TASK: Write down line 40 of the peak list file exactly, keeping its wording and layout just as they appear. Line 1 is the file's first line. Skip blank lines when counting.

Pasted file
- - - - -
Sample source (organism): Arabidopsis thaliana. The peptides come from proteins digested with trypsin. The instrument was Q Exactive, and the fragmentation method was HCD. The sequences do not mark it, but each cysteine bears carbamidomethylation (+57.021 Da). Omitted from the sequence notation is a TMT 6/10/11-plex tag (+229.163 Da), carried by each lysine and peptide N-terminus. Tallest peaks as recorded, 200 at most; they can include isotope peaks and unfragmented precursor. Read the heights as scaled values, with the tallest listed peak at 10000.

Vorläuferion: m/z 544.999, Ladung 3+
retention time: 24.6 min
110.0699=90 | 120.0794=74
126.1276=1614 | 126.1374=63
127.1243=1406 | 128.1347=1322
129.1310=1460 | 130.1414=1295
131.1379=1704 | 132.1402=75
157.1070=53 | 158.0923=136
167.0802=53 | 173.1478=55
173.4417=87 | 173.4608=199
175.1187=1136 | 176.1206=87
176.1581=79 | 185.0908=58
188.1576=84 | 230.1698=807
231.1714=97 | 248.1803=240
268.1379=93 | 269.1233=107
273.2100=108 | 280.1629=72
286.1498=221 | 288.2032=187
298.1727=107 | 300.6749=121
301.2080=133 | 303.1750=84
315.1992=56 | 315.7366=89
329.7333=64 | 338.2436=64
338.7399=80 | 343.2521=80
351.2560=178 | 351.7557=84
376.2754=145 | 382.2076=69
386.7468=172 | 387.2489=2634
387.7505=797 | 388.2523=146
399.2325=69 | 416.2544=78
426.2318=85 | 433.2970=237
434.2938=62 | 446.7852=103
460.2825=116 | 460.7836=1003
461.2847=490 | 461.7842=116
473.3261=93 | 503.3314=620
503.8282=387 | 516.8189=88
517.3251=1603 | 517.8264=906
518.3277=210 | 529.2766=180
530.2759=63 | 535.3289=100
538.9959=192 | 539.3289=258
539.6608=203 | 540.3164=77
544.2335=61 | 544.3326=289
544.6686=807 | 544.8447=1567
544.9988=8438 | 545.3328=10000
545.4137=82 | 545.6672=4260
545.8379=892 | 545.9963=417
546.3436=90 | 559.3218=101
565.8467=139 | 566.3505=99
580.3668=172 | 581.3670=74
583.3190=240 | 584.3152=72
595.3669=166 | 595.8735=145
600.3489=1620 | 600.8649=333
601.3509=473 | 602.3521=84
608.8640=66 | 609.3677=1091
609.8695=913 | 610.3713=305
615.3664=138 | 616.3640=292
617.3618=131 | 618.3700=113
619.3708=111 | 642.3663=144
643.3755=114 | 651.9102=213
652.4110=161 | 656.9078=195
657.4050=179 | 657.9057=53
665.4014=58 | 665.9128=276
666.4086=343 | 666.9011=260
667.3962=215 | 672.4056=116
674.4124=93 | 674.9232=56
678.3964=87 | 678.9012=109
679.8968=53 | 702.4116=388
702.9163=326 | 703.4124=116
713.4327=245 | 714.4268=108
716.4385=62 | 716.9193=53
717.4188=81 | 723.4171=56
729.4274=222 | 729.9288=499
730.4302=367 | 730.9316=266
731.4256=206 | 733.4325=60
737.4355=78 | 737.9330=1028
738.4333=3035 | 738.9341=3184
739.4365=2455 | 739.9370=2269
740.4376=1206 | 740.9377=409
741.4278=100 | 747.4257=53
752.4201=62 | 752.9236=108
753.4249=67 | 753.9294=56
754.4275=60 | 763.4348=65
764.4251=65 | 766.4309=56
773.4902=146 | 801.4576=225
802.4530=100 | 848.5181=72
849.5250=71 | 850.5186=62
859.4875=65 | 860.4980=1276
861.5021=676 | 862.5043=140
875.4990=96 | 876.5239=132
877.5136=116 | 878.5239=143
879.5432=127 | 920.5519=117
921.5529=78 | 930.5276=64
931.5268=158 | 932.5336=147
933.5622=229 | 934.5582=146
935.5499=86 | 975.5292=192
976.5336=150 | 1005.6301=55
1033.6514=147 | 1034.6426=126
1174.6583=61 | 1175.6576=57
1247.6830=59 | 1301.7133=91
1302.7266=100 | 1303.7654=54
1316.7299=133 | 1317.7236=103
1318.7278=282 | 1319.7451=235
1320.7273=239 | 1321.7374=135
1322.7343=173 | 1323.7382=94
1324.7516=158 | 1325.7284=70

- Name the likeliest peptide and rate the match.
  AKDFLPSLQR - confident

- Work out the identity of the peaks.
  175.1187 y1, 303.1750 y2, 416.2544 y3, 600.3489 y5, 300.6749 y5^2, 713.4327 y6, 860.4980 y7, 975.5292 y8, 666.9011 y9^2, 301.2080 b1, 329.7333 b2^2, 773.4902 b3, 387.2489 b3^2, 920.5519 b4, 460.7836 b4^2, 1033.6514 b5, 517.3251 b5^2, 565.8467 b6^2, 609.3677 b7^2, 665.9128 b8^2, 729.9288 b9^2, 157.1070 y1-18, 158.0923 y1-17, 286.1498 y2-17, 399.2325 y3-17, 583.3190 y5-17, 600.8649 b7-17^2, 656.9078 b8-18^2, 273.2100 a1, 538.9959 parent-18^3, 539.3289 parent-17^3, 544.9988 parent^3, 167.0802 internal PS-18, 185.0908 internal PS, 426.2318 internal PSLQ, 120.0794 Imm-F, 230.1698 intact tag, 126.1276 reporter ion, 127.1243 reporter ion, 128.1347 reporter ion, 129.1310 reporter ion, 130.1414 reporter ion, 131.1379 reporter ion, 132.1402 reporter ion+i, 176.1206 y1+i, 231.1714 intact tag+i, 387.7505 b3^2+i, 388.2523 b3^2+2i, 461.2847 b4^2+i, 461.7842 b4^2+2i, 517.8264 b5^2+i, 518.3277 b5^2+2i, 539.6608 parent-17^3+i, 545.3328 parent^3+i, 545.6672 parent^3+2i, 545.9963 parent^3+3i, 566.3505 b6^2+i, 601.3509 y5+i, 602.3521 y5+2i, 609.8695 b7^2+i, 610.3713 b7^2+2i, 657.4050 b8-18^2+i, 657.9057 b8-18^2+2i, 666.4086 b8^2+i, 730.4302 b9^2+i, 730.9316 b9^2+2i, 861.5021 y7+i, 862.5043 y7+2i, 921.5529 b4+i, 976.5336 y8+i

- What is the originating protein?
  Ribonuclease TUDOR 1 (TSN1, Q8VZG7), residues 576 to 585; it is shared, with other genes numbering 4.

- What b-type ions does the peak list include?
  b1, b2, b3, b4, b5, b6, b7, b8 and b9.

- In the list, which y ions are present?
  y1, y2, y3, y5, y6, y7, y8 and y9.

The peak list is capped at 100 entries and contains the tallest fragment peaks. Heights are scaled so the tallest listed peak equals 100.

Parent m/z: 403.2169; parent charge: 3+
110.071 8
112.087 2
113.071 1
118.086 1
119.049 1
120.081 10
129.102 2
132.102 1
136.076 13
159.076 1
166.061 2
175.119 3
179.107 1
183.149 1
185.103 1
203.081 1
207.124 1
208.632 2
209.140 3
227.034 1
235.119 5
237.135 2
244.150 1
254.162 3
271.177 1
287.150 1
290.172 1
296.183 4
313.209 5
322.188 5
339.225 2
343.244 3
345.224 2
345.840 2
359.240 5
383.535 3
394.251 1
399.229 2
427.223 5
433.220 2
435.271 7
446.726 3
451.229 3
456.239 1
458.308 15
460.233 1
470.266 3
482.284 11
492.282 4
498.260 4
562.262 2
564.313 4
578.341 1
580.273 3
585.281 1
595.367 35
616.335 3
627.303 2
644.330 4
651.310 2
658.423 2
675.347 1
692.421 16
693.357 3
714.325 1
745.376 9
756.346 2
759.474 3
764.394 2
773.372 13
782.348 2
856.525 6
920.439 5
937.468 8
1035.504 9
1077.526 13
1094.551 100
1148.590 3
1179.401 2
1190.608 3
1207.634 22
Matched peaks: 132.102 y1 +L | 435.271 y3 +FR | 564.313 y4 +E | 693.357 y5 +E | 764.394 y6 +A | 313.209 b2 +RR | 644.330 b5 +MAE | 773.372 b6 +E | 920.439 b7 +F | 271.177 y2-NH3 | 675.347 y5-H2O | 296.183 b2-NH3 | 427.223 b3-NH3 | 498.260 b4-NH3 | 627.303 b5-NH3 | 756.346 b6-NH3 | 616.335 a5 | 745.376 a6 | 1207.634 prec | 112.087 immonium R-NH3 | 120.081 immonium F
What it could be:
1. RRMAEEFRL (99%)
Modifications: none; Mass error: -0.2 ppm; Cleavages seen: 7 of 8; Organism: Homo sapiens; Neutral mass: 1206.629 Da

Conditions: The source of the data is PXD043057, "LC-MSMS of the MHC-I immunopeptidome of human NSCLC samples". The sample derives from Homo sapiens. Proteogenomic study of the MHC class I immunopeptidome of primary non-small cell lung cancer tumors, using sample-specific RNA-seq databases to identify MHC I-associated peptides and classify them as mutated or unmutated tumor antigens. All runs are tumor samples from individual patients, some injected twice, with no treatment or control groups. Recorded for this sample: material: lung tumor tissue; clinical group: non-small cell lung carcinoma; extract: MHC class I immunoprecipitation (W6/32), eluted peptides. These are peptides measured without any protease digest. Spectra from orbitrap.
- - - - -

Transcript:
544.2335=61 | 544.3326=289